What kinds of products come to mind first when you think of a program about ballroom dancing, a sleuth solving murders, a woman clearing her father’s name, the inner workings of Washington politics or a group of chefs dishing about the latest dish? If you said a coffee mug, you will not succeed in the Disney-ABC Television Group’s licensing efforts.
Crafting licensing opportunities for the idiosyncratic and sophisticated shows and series on ABC requires creative thinking and following the lead of the shows themselves. “You’ve got to understand what your audience looks for,” emphasizes Adam Sanderson, senior vice president for franchise management. “They’ll look for things they connect with – that they have a relationship with – and that’s what we use as a starting point.”
Walt Disney Co., which owns the ABC television network, is one of the originators of the modern licensing industry, beginning with Mickey Mouse products in the 1930s. Licensing and marketing have changed dramatically since then. “Over the past couple of years here at ABC, we’ve been evolving our approach to managing our TV properties inside ABC,” Sanderson says. “This idea of franchise management – managing our properties in a holistic way – is a relatively new idea to the network.”
It involves trying to understand what drives the affinity of viewers for a particular television program and providing them with the points at which they would like to connect with it.
“We search for partners and brands that are a perfect match for our show, have the same sort of sensibility, that share our vision and have a desire to leverage that pop culture phenomenon that TV brings,” Sanderson says.
Mysteries and Wines
Television programs are broadcast to millions of homes, and they become what people talk about at the proverbial office water cooler and, increasingly, what they blog and tweet about. So becoming associated with a television property is an attractive proposition for licensees.
Among the specialized properties that Disney-ABC Television Group is licensing products for is “Castle,” a program about a murder mystery writer. A logical licensing scheme was to actually pen and publish the books that were being fictionally penned in the show by protagonist Richard Castle. The five novels marketed under Castle’s name so far have sold more than 1.5 million copies and have been on the New York Times best-seller list for more than 55 weeks.
For another Disney-ABC show called “Revenge,” the company is licensing a line of fine jewelry. “At the core of ‘Revenge’ is this unbreakable love between a father and daughter,” Sanderson says. “The character, Emily, goes to all ends to clear her father’s wronged name.”
An iconic symbol of love – the double infinity symbol that is a central element to the show – was licensed as part of a 20-piece jewelry line in white diamonds and gold and silver. Disney-ABC also has licensed a fragrance to be introduced in June named “Double Infinity,” and red and white vintages of a wine called “Vintage Revenge.” Cosmetics are another opportunity for “Revenge” licensing.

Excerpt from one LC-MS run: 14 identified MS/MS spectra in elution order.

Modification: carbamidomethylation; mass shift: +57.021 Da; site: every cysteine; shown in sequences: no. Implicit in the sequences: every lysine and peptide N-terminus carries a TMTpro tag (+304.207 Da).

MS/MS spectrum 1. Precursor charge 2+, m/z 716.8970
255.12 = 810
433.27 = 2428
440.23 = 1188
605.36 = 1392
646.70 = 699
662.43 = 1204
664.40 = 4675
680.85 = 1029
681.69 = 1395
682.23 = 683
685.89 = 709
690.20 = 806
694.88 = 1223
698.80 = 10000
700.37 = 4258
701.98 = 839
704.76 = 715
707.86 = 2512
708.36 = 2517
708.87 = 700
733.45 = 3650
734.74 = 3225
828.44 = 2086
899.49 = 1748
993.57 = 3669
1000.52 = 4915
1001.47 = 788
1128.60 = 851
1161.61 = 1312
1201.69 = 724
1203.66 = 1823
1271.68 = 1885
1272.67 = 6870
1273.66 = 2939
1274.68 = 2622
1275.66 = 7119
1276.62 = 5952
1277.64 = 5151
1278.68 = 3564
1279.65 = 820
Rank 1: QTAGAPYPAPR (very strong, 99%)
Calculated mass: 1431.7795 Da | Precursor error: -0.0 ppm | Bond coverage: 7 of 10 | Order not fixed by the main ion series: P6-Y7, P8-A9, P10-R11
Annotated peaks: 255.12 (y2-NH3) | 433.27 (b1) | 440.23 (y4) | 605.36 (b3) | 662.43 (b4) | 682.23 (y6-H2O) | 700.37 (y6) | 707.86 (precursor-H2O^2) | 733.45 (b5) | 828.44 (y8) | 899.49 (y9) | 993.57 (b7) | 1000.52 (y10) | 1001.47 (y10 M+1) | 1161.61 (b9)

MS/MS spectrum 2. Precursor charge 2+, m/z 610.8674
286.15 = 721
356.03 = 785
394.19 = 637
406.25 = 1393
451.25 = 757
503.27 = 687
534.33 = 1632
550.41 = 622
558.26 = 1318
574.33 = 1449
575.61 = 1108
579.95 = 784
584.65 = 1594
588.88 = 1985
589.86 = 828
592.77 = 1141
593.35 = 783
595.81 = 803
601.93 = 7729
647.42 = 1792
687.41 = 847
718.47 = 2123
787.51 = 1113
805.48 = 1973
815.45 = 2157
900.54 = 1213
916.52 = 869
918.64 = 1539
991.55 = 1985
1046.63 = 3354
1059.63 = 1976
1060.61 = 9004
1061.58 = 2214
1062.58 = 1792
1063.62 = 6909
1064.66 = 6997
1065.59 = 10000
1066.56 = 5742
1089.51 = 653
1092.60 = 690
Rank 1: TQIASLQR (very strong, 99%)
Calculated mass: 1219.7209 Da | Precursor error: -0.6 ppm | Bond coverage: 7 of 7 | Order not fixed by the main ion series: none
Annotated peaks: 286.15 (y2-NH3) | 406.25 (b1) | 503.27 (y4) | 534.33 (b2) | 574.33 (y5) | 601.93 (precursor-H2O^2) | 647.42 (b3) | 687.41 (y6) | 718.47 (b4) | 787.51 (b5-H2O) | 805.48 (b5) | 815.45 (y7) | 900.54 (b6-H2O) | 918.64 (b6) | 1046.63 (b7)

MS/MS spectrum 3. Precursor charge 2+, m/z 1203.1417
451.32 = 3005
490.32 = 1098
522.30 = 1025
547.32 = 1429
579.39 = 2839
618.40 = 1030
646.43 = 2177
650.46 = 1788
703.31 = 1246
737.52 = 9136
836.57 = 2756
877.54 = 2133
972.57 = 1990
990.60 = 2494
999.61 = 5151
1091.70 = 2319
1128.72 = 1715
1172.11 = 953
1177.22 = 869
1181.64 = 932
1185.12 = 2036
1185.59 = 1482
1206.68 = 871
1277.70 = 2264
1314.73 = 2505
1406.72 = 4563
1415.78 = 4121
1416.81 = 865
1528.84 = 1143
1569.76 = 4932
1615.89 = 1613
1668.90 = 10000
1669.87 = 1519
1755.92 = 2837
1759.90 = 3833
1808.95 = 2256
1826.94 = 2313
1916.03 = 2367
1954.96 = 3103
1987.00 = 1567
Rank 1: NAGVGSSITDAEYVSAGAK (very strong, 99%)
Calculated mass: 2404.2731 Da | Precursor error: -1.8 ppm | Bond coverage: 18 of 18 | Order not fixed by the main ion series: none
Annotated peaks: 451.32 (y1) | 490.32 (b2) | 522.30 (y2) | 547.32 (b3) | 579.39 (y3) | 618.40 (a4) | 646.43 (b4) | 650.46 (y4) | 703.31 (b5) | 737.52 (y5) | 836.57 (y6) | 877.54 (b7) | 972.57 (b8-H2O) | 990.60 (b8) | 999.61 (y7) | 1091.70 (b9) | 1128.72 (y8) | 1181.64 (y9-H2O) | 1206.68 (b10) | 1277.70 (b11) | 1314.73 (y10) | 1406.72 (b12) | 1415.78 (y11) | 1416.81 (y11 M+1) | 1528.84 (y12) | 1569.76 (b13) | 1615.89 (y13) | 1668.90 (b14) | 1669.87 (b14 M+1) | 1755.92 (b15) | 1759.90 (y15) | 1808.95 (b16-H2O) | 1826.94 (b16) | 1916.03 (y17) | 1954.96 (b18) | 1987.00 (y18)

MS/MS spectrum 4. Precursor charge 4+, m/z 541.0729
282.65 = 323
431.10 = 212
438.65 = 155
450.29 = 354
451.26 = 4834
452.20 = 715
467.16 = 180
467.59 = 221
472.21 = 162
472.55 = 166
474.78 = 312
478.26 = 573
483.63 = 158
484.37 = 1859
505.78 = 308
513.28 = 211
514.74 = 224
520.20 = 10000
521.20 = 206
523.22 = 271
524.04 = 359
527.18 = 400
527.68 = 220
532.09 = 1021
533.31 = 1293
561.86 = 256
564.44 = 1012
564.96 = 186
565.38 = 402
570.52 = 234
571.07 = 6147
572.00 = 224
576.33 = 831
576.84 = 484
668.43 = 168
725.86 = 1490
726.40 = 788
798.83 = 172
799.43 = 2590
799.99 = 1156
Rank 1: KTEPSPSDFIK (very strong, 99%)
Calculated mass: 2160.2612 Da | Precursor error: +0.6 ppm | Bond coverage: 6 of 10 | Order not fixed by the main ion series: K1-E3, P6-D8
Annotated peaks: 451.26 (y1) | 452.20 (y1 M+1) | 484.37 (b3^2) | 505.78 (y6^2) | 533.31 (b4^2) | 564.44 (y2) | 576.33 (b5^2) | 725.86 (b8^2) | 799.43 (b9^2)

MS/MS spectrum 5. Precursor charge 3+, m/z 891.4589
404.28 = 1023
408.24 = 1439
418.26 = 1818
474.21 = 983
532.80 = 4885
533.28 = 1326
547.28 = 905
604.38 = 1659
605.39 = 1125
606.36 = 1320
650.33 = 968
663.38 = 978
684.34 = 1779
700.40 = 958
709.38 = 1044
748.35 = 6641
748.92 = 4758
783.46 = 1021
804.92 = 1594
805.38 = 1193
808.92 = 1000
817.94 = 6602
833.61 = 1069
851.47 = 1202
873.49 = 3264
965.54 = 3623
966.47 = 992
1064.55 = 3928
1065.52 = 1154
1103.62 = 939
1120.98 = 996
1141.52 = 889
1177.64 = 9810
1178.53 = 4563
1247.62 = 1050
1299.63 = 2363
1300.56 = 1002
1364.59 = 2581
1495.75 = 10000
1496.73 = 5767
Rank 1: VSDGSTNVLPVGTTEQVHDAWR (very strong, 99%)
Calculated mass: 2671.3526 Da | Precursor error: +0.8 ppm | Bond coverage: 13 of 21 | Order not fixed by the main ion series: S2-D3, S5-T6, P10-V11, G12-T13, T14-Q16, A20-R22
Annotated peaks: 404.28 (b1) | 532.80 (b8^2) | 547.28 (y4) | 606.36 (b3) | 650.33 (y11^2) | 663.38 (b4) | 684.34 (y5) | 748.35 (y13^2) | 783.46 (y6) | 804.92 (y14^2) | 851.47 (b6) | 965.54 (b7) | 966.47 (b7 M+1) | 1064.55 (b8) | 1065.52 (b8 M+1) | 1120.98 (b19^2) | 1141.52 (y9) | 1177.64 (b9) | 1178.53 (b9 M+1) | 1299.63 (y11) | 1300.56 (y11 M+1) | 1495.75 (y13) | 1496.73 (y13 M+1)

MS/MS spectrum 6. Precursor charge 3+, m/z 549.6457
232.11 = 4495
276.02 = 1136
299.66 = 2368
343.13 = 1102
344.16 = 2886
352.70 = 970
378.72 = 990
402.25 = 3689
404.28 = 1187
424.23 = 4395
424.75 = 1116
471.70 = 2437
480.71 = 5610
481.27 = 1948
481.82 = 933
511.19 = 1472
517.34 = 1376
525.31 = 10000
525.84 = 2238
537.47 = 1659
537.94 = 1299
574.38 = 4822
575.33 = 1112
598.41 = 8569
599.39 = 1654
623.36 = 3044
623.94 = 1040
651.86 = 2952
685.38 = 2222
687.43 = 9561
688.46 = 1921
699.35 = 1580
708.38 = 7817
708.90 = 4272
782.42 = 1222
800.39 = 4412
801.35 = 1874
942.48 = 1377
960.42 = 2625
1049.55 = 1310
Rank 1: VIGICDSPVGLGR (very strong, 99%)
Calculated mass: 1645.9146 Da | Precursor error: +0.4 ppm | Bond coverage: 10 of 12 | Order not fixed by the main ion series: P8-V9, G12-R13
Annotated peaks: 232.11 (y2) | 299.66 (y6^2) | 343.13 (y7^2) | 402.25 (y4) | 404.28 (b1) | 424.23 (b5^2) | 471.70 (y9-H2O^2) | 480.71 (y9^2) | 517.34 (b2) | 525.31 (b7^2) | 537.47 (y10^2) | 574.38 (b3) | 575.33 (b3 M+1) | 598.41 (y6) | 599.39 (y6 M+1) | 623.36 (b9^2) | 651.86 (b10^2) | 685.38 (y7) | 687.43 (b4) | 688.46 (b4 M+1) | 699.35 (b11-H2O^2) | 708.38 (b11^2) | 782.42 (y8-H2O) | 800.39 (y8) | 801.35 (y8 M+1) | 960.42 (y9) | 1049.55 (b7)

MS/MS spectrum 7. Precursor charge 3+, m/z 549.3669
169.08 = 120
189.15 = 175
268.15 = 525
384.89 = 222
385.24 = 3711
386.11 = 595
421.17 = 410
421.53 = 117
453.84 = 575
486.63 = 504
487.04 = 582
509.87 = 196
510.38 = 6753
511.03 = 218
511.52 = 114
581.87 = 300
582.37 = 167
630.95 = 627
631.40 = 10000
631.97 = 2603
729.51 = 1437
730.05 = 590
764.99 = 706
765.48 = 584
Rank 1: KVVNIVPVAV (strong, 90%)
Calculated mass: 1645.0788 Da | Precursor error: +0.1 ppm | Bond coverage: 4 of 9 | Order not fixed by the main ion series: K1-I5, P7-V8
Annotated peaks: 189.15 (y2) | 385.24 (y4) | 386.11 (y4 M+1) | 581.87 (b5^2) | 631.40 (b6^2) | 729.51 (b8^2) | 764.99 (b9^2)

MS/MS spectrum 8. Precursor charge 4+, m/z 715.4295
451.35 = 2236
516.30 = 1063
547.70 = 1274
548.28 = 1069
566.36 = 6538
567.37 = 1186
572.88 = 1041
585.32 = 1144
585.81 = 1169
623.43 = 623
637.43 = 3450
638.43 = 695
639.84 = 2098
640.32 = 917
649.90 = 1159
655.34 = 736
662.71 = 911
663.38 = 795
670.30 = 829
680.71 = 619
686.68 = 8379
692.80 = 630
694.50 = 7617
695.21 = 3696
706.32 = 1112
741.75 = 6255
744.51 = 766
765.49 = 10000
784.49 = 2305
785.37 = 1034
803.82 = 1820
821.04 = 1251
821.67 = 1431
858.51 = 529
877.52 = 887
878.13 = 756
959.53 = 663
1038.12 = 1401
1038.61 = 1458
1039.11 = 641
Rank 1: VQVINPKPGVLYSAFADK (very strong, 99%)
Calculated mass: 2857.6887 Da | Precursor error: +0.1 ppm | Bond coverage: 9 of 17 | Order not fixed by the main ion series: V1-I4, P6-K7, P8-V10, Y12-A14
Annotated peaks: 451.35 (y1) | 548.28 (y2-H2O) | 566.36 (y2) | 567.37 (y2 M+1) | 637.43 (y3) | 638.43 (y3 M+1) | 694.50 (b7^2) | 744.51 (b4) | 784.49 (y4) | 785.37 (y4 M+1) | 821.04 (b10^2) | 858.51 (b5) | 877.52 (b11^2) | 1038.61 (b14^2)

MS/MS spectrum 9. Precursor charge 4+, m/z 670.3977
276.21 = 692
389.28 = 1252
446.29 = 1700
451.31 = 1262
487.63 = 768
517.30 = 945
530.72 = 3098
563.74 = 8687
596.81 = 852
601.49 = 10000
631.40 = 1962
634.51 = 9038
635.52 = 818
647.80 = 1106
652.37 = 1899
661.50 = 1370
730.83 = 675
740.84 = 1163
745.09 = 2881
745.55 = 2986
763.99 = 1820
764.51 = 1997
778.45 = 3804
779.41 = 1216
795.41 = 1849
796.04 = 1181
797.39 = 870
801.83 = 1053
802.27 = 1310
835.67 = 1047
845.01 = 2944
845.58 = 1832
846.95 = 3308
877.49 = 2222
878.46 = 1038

“All these products evoke the lush lifestyle portrayed in the show and capitalize on what our fans love,” Sanderson emphasizes. “Revenge” appeals strongly to women ages 18 to 49, a demographic of which Sanderson says Disney-ABC has the highest concentration among broadcasters.
Dancing With Customers
The Disney-ABC Television Group’s licensing efforts for its eight-year, 16-season success, “Dancing With the Stars,” revolve around what it sees as the show’s various appeals. Some fans watch the show because of the transformations the stars undergo as they get in shape and learn dance routines. Others love the glamour of the contestants’ hair styles and wardrobes.
Fitness fans have purchased more than 2 million “Dancing With the Stars” fitness DVDs, with a new DVD slated to ship this fall. For the fans of the glitz and glamour, the licensing of beauty and apparel products is being pursued, too.
For fans of the show itself, a live stage production last year at the Tropicana Hotel in Las Vegas was a hit and is providing support for fans having an appetite for a live experience with the show that goes beyond television. Additionally, Holland America cruise lines launched “Dancing With the Stars at Sea” cruises in which passengers could take dance lessons, watch performances and hobnob with the show’s celebrities.
Among other opportunities, a fashion trend toward fairy tales – another specialty of Disney – is being capitalized on with a line of jewelry for the Disney-ABC show “Once Upon a Time.” For “Wipeout” – in which contestants race through a surreal water park – a line of water toys is a natural.
A cookbook for “The Chew” – a daytime cooking show featuring five famous chefs – has already sold more than 150,000 copies, and a line of cookware, bakeware and kitchen gadgets is being cooked up.
“Everything we do must have a dose of creativity, whether in its product design, its product quality or product features,” Sanderson says. “What’s really important is we must move quickly. This is our moment, and we can’t wait.”